One of the best ways to grow your business is ensuring you have a marketing plan in place. So how do you create a plan that will equate to marketing success?
Marketing is the engine that drives every business. In any given week, the number of newly verified leads should meet or exceed the number of discarded leads and closed deals if you want to grow your business. This means that you’ve got to be in constant marketing mode. You can’t take your foot off the gas. You have to plan ahead.
The best way to be in constant marketing mode is to have the right systems and the right people. Attracting, hiring and motivating staff on an ongoing basis is key to working with leads and getting sales.
Planning your marketing will allow you to increase your income, prepare you to bring on additional staff, build your expert status within the community your business caters to, reduce stress and eliminate the frustrations of slumps in business referrals and lead generation.
Small business owners typically wear many hats, making it difficult to plan strategic, long-term marketing campaigns. When I started my company, Therapy Newsletter, in 2007, I was handling customer support, billing and product improvement at the same time. Since I didn’t know my numbers, I was working hard, not smart.
Today, we know our exact cost of client acquisition and how much a new client is worth to us. Small business owners may find themselves involved in first tier marketing, inventory, direct sales, contract negotiations and more, which makes it easy to lose sight of the big picture: the reason why you are in business to begin with. But if you take a step back and look at the forest for the trees, you’ll realize something profound. A majority of the income generated by your primary sales source in most small businesses is spent in rent, utilities and salaries.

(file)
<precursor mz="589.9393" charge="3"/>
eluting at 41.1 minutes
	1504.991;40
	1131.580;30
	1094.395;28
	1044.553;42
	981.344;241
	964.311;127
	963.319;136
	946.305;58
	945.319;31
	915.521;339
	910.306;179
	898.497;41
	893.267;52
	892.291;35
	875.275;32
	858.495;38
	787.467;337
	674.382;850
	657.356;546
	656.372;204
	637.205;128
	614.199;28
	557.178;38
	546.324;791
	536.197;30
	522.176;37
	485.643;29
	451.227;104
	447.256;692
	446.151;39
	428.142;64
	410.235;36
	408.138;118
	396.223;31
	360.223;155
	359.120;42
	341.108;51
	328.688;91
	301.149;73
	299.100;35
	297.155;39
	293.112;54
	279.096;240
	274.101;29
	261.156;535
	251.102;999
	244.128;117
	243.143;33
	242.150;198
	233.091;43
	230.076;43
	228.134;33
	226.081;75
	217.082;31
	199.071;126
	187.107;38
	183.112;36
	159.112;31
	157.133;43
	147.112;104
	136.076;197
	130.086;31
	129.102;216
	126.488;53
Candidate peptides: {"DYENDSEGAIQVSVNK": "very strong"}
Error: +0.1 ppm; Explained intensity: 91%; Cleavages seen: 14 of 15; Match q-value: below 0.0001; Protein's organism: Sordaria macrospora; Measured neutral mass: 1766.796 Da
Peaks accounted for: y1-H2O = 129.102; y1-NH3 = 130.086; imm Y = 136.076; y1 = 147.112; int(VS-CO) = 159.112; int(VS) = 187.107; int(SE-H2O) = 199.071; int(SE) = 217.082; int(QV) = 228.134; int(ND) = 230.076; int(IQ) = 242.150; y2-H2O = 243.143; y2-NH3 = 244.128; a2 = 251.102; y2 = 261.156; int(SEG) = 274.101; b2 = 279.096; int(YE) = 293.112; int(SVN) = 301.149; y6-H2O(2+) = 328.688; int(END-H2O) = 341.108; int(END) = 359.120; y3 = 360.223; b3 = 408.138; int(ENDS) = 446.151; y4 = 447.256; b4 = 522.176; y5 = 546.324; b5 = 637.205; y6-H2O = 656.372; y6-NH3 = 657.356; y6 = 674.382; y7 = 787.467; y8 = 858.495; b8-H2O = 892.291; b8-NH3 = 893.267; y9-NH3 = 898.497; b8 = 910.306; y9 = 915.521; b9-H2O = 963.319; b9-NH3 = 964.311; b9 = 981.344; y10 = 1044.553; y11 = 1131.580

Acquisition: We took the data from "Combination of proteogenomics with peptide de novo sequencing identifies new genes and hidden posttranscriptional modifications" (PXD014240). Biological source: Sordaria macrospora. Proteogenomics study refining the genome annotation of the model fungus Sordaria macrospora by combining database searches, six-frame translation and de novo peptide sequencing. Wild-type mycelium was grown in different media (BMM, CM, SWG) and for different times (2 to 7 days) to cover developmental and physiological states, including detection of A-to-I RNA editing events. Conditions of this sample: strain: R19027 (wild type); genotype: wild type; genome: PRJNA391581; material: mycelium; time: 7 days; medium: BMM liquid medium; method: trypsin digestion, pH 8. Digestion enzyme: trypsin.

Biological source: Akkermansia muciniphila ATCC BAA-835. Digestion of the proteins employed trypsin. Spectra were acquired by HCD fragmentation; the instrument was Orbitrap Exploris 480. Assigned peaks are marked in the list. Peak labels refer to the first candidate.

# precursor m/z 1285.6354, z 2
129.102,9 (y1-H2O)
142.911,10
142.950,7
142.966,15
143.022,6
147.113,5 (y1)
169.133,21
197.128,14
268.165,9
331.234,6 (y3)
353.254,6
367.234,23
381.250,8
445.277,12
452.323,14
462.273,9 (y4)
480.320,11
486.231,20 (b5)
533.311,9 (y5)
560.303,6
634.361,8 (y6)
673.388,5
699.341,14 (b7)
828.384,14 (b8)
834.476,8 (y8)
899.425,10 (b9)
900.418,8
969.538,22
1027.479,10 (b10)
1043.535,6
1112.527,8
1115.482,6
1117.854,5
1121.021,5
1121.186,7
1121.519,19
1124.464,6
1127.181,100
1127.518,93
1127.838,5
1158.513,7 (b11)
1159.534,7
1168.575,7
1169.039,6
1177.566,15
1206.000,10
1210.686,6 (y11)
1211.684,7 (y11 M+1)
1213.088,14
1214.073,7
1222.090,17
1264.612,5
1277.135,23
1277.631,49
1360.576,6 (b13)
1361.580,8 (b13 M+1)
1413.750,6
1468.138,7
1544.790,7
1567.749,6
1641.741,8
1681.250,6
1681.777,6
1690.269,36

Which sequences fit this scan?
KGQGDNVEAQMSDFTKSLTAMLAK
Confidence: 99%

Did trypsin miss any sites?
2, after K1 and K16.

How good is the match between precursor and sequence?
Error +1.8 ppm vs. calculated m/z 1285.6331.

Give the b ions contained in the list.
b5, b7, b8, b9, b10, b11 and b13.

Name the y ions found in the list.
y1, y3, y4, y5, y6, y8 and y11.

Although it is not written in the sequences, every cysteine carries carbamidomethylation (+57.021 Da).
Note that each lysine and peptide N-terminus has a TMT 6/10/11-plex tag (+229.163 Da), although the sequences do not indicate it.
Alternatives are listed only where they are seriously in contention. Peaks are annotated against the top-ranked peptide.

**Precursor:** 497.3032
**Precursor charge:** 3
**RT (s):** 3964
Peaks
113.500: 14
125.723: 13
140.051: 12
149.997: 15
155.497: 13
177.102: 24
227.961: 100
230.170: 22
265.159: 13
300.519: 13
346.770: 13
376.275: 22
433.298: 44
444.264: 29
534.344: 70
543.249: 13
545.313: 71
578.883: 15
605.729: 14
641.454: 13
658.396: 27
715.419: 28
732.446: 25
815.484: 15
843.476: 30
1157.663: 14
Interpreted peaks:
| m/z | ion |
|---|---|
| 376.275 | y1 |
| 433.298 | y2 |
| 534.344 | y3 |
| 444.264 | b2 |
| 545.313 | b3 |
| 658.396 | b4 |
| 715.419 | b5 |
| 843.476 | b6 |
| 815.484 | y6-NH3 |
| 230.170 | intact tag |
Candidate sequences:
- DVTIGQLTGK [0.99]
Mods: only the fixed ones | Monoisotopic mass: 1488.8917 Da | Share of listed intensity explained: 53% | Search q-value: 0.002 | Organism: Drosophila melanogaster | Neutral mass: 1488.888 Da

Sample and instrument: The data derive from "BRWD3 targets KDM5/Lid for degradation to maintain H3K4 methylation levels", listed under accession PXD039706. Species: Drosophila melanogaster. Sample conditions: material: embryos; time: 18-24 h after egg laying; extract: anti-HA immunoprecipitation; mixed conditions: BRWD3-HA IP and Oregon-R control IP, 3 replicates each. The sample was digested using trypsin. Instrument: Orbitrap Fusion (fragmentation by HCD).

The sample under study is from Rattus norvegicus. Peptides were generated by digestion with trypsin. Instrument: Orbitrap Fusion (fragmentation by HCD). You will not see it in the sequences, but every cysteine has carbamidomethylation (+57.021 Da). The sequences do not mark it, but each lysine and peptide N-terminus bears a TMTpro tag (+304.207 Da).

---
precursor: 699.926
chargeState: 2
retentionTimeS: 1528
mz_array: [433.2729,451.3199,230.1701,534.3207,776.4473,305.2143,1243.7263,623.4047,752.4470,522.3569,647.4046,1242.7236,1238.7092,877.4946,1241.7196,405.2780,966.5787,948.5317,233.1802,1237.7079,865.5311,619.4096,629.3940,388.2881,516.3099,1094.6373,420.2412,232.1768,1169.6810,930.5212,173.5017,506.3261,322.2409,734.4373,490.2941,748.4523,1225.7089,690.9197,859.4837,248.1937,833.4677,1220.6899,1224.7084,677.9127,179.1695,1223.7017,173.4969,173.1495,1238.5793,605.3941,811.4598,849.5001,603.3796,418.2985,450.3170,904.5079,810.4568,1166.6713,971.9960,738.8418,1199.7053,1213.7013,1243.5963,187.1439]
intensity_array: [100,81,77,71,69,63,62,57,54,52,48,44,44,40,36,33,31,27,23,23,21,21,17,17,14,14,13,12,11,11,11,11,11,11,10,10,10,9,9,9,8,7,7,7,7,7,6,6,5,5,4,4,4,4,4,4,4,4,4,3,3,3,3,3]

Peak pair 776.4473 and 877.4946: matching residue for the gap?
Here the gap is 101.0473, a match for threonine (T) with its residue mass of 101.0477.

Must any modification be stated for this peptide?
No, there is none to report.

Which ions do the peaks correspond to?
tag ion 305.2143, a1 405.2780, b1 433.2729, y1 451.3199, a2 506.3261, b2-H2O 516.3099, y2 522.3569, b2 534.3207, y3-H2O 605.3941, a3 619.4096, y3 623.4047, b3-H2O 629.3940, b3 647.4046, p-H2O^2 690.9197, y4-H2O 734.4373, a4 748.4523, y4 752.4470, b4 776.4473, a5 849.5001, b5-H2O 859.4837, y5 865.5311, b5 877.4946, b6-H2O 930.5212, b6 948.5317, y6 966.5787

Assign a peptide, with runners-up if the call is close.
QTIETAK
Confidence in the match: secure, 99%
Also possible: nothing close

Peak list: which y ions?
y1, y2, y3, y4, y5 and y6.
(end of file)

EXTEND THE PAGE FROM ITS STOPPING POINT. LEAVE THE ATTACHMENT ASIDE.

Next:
Let me prove it with a simple numbers test that will tell you if your business is growing (or declining). You’ll need four pieces of information, what I like to call fundamental business metrics. They include:
- How many sales you close each week
- Your average income per sale
- Your average expenses each week (rent, utilities, staff and miscellaneous expenses)
- Your income goal as a business owner
This data is the pulse of your business and reveals vital clues about where you are and where you should be going. Based on your income goals, you can actually reverse engineer your marketing success. I’ll use a couple of scenarios to explain this better.
A business has one primary sales representative, and all the revenue in the business is generated by that person. This primary representative is also the owner, and has an income goal of $300,000 a year.
Let’s say the primary representative:
- Closes 60 sales a week
- Gains $80 per sale
- Brings in $4,800 in weekly revenue
This operates under the assumption that the business has marketing mechanisms in place that bring in 20-25 leads a week, with each lead converting to an average of three unit sales a week.